Salmon season has been gangbusters for us in the Pacific Northwest this year and while we’ve been using shrimp for as long as I can remember the brines we use are improving annually. I’ve tinkered with my formula again this summer and have come up with a recipe that saves me time, while also producing vibrant colors and a strong scent, which paves the way for success daily.
Shrimp continues to be an up-and-coming hot bait for salmon. Personally, I like this particular shrimp brine best for sockeye and spring Chinook, but it does work on steelhead and fall salmon. I brine my shrimp for a few different reasons. It toughens them up so they stay on the hook longer, aids in UV light reflection, improve scent trails and brings the attraction of color.
We often field many questions as to why we use brines to color shrimp. For the same reason we all use different color lures for salmon and different color egg cure, I also use different color shrimp. We could debate this all night, but I think we’d all agree that fish react to different colors at different times. Therefore, I have different color shrimp to get the fish what they want as light conditions change throughout the day.
It’s no secret that UV enhanced gear is producing more fish from coast to coast. Using UV enhanced Fire Brine and Fire Dye gives me a huge boost over those that don’t take advantage of using UV light. I’ve been running two trips daily for a few months now, but wanted to take a minute to share my exact recipe to get my clients consistent limits of fish. There are many of good brine recipes out there. Meanwhile, this one is ready to fish in three days and will last for months if kept cold. Keep in mind, some brines take months or more to cure shrimp.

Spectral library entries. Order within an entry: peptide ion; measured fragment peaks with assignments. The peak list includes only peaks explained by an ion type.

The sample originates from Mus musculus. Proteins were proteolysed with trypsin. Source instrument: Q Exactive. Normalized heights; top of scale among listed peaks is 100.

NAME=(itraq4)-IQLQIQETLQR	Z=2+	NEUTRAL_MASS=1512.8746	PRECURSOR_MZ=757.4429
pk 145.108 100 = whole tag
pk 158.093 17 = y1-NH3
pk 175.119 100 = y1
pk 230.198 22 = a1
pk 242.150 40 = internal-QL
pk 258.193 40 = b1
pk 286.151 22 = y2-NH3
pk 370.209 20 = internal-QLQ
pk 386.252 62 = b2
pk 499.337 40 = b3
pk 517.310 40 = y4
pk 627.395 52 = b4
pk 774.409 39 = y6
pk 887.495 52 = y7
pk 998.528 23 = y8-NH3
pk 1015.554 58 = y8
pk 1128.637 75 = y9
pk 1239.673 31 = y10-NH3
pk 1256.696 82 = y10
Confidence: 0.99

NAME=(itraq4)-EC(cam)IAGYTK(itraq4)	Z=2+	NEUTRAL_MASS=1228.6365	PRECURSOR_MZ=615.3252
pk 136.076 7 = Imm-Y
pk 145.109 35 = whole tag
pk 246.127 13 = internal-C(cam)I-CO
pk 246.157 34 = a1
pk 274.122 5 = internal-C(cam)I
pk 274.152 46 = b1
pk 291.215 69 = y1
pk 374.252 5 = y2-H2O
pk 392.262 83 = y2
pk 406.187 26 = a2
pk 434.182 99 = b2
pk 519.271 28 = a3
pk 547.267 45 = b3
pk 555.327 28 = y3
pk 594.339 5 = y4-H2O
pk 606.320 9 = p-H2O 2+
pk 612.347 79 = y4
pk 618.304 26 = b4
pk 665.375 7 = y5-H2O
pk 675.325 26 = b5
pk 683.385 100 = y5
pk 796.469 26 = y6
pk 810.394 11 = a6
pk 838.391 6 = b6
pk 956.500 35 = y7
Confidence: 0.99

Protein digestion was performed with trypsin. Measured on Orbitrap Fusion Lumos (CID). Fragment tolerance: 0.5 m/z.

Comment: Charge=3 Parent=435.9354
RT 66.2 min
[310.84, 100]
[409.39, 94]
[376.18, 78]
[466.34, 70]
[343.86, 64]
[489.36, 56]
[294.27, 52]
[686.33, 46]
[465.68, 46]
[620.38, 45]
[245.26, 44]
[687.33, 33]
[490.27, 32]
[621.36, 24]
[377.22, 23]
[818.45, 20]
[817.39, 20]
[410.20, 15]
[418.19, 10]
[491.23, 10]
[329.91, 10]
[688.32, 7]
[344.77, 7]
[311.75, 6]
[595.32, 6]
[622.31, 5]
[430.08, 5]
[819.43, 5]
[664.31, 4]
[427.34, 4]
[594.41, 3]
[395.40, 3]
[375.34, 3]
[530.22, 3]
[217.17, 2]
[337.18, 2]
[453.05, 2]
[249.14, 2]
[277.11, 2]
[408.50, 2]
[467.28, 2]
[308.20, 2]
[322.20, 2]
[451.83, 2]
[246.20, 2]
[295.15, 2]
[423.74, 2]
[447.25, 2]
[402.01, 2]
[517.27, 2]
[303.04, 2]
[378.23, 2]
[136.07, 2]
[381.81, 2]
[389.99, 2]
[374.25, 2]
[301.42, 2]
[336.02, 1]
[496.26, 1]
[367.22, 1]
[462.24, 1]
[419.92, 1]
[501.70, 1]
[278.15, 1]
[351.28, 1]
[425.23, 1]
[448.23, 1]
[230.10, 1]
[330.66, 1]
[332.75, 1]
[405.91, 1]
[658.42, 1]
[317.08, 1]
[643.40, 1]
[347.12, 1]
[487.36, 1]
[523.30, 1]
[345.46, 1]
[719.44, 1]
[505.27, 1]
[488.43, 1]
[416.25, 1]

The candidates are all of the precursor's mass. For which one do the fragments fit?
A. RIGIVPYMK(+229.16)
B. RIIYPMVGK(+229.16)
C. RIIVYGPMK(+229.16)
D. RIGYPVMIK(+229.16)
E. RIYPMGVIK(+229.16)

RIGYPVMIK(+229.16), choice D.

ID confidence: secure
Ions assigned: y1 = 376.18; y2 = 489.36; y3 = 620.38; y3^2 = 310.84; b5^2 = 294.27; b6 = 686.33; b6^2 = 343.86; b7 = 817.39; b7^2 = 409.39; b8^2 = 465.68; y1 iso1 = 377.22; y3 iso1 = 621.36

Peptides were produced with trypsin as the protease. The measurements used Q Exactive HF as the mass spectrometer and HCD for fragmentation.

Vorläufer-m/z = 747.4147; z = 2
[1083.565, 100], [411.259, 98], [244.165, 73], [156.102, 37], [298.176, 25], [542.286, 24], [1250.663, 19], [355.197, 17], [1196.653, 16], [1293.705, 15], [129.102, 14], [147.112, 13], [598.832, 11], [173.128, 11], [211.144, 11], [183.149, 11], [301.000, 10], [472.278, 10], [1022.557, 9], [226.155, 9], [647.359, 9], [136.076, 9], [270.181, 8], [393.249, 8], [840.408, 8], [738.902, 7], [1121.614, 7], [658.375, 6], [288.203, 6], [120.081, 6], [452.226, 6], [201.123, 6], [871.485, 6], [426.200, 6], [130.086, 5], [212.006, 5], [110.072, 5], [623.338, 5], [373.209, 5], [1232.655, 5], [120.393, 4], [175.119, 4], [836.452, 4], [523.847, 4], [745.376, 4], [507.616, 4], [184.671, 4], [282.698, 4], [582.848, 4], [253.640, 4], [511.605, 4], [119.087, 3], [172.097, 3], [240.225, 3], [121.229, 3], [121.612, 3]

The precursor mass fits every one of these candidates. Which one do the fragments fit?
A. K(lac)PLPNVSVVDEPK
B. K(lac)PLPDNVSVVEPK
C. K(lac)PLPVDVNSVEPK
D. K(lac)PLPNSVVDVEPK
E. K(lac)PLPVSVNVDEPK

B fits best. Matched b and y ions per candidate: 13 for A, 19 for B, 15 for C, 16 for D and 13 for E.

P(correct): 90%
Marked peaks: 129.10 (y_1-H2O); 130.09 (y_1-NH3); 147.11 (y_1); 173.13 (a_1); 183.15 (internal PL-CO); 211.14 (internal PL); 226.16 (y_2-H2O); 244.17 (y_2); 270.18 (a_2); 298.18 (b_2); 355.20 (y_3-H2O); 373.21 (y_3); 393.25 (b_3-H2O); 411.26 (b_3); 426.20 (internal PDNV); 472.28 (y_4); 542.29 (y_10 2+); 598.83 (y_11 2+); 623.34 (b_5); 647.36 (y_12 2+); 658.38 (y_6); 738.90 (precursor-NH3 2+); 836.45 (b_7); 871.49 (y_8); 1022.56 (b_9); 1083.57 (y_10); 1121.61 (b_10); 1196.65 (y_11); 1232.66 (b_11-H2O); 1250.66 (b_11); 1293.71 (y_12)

The brine I used last summer, and in years previous, took a while. I needed a faster brine, which prompted me to come up with this new recipe. I also wanted to integrate more sodium sulfite rather than a borax based cure, which most guys have used to the past. This is why I went with more Fire Cure this go-around. The current recipe brings more vibrant colors in a shorter period of time (it’s taking three days rather than a few months.) You’ll notice I’m using Fire Brine and Fire Dye. This gives the shrimp a deeper color and stronger UV properties.
1 Quart Jar
1/4 Cup Raw Sugar
1/4 Rock Salt
Fire Brine (Various Colors)
1/8 Cup Fire Cure (Various Color)
Fire Dye (Various Colors)
2 Tablespoons Fire Power (Krill Powder)
Let’s Make Some Shrimp!
This is an easy brine to make quality coon shrimp.
Step 1: Add ¼ cup raw sugar, ¼ cup rock salt, 1/8 cup Fire Cure and 2 tablespoons of Fire Power to the jar. Seal and shake well to mix dry ingredients.
Step 2: Add enough Fire Brine to fill one-third of the jar.
Step 3: Add the shrimp. Feel free to fill the jar with shrimp. I use frozen shrimp and
sometimes add scent such as Anise extract from the spice isle at your local grocery store during this process.
Step 4: Liberally add a few long squirts of Fire Dye. This strengthens the UV properties while also extending the vibrancy of the shrimp.
Step 5: Place in refrigerator and rotate the jar at least once daily. I try to shake and rotate a few times each day. After three days they are ready to fish. On the other hand, if you keep them cool for a week before fishing they’ll come out even better.
Tip: This works on all shrimp, not just coon shrimp. It will work on prawns, salad shrimp, etc. Curing meat is curing meat. You might have to let prawns sit longer because they are larger, but this will work.
Special Note: Here